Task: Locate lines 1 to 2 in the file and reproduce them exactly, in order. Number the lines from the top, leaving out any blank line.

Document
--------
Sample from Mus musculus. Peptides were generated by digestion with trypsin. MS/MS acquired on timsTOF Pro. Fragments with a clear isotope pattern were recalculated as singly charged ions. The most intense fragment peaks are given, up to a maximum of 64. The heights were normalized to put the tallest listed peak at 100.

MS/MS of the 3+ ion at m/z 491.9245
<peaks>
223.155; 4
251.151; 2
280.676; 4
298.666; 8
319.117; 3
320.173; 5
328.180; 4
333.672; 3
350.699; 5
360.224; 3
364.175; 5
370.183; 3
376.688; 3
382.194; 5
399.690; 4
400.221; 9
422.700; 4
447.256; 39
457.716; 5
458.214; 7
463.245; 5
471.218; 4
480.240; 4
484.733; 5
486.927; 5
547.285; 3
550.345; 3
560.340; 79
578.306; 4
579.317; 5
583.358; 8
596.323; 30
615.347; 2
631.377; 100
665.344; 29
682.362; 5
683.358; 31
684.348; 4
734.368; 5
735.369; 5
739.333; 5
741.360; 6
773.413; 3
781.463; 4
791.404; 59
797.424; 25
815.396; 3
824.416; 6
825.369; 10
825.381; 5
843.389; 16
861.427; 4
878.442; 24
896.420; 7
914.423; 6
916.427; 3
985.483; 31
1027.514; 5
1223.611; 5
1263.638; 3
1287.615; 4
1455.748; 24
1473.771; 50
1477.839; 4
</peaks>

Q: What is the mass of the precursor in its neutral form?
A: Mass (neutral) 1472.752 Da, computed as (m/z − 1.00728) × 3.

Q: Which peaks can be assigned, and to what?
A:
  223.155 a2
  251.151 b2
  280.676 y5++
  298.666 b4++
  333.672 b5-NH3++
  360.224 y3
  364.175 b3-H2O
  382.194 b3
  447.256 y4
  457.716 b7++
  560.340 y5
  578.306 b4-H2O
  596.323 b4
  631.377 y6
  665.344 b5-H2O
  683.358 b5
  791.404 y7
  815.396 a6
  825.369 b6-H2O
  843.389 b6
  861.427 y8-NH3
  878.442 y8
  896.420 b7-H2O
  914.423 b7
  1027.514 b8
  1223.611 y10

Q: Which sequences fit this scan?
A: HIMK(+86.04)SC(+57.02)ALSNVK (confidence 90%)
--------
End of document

Sample from Mus musculus. Peptides were generated by digestion with trypsin. MS/MS acquired on timsTOF Pro. Fragments with a clear isotope pattern were recalculated as singly charged ions. The most intense fragment peaks are given, up to a maximum of 64. The heights were normalized to put the tallest listed peak at 100.

MS/MS of the 3+ ion at m/z 491.9245